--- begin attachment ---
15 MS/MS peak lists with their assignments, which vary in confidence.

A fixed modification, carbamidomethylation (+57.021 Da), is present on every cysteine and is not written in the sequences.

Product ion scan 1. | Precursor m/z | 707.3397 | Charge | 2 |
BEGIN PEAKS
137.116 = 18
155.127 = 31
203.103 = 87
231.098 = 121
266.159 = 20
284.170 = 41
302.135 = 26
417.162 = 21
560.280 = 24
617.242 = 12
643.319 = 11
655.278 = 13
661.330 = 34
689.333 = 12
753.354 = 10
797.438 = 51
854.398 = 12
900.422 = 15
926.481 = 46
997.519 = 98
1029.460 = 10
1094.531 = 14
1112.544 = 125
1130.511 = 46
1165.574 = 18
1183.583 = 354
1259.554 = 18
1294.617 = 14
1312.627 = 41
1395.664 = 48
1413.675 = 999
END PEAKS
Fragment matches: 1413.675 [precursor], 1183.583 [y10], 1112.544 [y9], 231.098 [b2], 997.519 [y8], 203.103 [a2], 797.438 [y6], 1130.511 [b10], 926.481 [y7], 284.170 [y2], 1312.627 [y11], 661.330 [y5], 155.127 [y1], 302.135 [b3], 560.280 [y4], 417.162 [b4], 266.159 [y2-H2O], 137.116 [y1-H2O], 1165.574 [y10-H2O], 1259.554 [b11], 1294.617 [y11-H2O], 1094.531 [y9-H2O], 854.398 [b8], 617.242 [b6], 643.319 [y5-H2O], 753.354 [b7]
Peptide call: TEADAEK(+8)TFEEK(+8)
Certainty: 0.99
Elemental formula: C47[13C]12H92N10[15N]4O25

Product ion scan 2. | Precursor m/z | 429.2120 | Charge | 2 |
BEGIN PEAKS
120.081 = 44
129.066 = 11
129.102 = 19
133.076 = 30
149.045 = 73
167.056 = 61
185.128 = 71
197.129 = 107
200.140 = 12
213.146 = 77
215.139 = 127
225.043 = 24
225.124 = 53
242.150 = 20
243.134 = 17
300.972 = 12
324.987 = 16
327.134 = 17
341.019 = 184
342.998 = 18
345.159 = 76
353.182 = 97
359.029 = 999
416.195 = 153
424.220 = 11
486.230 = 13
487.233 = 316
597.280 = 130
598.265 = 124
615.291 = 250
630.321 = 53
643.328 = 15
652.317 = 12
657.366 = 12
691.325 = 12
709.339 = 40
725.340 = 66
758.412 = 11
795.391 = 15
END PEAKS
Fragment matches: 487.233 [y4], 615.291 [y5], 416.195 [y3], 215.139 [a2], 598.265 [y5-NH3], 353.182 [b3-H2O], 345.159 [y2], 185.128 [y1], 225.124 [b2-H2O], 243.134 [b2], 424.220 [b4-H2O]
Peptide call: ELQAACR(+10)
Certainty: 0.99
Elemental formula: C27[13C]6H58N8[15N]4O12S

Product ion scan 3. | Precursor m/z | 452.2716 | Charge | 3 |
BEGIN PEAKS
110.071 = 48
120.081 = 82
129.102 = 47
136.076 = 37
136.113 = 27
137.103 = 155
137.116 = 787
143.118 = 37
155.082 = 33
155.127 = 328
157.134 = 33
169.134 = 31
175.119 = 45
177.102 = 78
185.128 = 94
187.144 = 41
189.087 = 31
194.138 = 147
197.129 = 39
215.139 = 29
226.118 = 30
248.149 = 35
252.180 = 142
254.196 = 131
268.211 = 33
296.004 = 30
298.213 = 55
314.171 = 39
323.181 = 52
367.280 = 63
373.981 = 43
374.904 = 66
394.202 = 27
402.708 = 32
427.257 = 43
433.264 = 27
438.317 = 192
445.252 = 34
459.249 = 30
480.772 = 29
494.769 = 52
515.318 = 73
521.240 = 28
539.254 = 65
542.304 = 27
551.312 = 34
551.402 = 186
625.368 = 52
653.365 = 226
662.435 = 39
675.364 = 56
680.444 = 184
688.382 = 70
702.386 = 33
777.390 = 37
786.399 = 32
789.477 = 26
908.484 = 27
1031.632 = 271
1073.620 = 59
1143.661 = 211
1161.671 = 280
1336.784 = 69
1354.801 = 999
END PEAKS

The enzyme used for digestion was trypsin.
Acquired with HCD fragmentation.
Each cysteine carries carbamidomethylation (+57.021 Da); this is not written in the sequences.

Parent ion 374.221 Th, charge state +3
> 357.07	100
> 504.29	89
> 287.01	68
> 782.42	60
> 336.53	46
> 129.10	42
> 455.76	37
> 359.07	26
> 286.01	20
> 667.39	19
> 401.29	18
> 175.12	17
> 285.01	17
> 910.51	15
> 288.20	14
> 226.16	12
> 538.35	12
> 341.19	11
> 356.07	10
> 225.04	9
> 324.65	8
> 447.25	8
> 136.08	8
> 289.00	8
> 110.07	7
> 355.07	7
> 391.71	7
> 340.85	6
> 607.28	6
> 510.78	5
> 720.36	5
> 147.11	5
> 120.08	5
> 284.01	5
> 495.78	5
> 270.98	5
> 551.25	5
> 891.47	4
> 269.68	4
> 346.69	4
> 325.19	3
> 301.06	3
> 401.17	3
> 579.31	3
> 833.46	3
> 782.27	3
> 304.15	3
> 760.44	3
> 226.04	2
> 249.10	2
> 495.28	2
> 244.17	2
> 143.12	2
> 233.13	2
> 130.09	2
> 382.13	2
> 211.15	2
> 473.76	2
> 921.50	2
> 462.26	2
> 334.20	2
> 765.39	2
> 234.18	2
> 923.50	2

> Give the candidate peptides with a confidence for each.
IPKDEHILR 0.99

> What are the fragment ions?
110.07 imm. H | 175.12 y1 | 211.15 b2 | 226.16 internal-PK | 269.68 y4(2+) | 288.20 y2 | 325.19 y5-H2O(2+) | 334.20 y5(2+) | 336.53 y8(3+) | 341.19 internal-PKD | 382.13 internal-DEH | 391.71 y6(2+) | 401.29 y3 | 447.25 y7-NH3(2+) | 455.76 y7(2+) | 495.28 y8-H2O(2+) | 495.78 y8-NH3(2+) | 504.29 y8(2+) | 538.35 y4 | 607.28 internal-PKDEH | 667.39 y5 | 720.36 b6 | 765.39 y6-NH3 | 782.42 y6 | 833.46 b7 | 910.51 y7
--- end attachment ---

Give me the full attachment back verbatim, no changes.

15 MS/MS peak lists with their assignments, which vary in confidence.

A fixed modification, carbamidomethylation (+57.021 Da), is present on every cysteine and is not written in the sequences.

Product ion scan 1. | Precursor m/z | 707.3397 | Charge | 2 |
BEGIN PEAKS
137.116 = 18
155.127 = 31
203.103 = 87
231.098 = 121
266.159 = 20
284.170 = 41
302.135 = 26
417.162 = 21
560.280 = 24
617.242 = 12
643.319 = 11
655.278 = 13
661.330 = 34
689.333 = 12
753.354 = 10
797.438 = 51
854.398 = 12
900.422 = 15
926.481 = 46
997.519 = 98
1029.460 = 10
1094.531 = 14
1112.544 = 125
1130.511 = 46
1165.574 = 18
1183.583 = 354
1259.554 = 18
1294.617 = 14
1312.627 = 41
1395.664 = 48
1413.675 = 999
END PEAKS
Fragment matches: 1413.675 [precursor], 1183.583 [y10], 1112.544 [y9], 231.098 [b2], 997.519 [y8], 203.103 [a2], 797.438 [y6], 1130.511 [b10], 926.481 [y7], 284.170 [y2], 1312.627 [y11], 661.330 [y5], 155.127 [y1], 302.135 [b3], 560.280 [y4], 417.162 [b4], 266.159 [y2-H2O], 137.116 [y1-H2O], 1165.574 [y10-H2O], 1259.554 [b11], 1294.617 [y11-H2O], 1094.531 [y9-H2O], 854.398 [b8], 617.242 [b6], 643.319 [y5-H2O], 753.354 [b7]
Peptide call: TEADAEK(+8)TFEEK(+8)
Certainty: 0.99
Elemental formula: C47[13C]12H92N10[15N]4O25

Product ion scan 2. | Precursor m/z | 429.2120 | Charge | 2 |
BEGIN PEAKS
120.081 = 44
129.066 = 11
129.102 = 19
133.076 = 30
149.045 = 73
167.056 = 61
185.128 = 71
197.129 = 107
200.140 = 12
213.146 = 77
215.139 = 127
225.043 = 24
225.124 = 53
242.150 = 20
243.134 = 17
300.972 = 12
324.987 = 16
327.134 = 17
341.019 = 184
342.998 = 18
345.159 = 76
353.182 = 97
359.029 = 999
416.195 = 153
424.220 = 11
486.230 = 13
487.233 = 316
597.280 = 130
598.265 = 124
615.291 = 250
630.321 = 53
643.328 = 15
652.317 = 12
657.366 = 12
691.325 = 12
709.339 = 40
725.340 = 66
758.412 = 11
795.391 = 15
END PEAKS
Fragment matches: 487.233 [y4], 615.291 [y5], 416.195 [y3], 215.139 [a2], 598.265 [y5-NH3], 353.182 [b3-H2O], 345.159 [y2], 185.128 [y1], 225.124 [b2-H2O], 243.134 [b2], 424.220 [b4-H2O]
Peptide call: ELQAACR(+10)
Certainty: 0.99
Elemental formula: C27[13C]6H58N8[15N]4O12S

Product ion scan 3. | Precursor m/z | 452.2716 | Charge | 3 |
BEGIN PEAKS
110.071 = 48
120.081 = 82
129.102 = 47
136.076 = 37
136.113 = 27
137.103 = 155
137.116 = 787
143.118 = 37
155.082 = 33
155.127 = 328
157.134 = 33
169.134 = 31
175.119 = 45
177.102 = 78
185.128 = 94
187.144 = 41
189.087 = 31
194.138 = 147
197.129 = 39
215.139 = 29
226.118 = 30
248.149 = 35
252.180 = 142
254.196 = 131
268.211 = 33
296.004 = 30
298.213 = 55
314.171 = 39
323.181 = 52
367.280 = 63
373.981 = 43
374.904 = 66
394.202 = 27
402.708 = 32
427.257 = 43
433.264 = 27
438.317 = 192
445.252 = 34
459.249 = 30
480.772 = 29
494.769 = 52
515.318 = 73
521.240 = 28
539.254 = 65
542.304 = 27
551.312 = 34
551.402 = 186
625.368 = 52
653.365 = 226
662.435 = 39
675.364 = 56
680.444 = 184
688.382 = 70
702.386 = 33
777.390 = 37
786.399 = 32
789.477 = 26
908.484 = 27
1031.632 = 271
1073.620 = 59
1143.661 = 211
1161.671 = 280
1336.784 = 69
1354.801 = 999
END PEAKS

The enzyme used for digestion was trypsin.
Acquired with HCD fragmentation.
Each cysteine carries carbamidomethylation (+57.021 Da); this is not written in the sequences.

Parent ion 374.221 Th, charge state +3
> 357.07	100
> 504.29	89
> 287.01	68
> 782.42	60
> 336.53	46
> 129.10	42
> 455.76	37
> 359.07	26
> 286.01	20
> 667.39	19
> 401.29	18
> 175.12	17
> 285.01	17
> 910.51	15
> 288.20	14
> 226.16	12
> 538.35	12
> 341.19	11
> 356.07	10
> 225.04	9
> 324.65	8
> 447.25	8
> 136.08	8
> 289.00	8
> 110.07	7
> 355.07	7
> 391.71	7
> 340.85	6
> 607.28	6
> 510.78	5
> 720.36	5
> 147.11	5
> 120.08	5
> 284.01	5
> 495.78	5
> 270.98	5
> 551.25	5
> 891.47	4
> 269.68	4
> 346.69	4
> 325.19	3
> 301.06	3
> 401.17	3
> 579.31	3
> 833.46	3
> 782.27	3
> 304.15	3
> 760.44	3
> 226.04	2
> 249.10	2
> 495.28	2
> 244.17	2
> 143.12	2
> 233.13	2
> 130.09	2
> 382.13	2
> 211.15	2
> 473.76	2
> 921.50	2
> 462.26	2
> 334.20	2
> 765.39	2
> 234.18	2
> 923.50	2

> Give the candidate peptides with a confidence for each.
IPKDEHILR 0.99

> What are the fragment ions?
110.07 imm. H | 175.12 y1 | 211.15 b2 | 226.16 internal-PK | 269.68 y4(2+) | 288.20 y2 | 325.19 y5-H2O(2+) | 334.20 y5(2+) | 336.53 y8(3+) | 341.19 internal-PKD | 382.13 internal-DEH | 391.71 y6(2+) | 401.29 y3 | 447.25 y7-NH3(2+) | 455.76 y7(2+) | 495.28 y8-H2O(2+) | 495.78 y8-NH3(2+) | 504.29 y8(2+) | 538.35 y4 | 607.28 internal-PKDEH | 667.39 y5 | 720.36 b6 | 765.39 y6-NH3 | 782.42 y6 | 833.46 b7 | 910.51 y7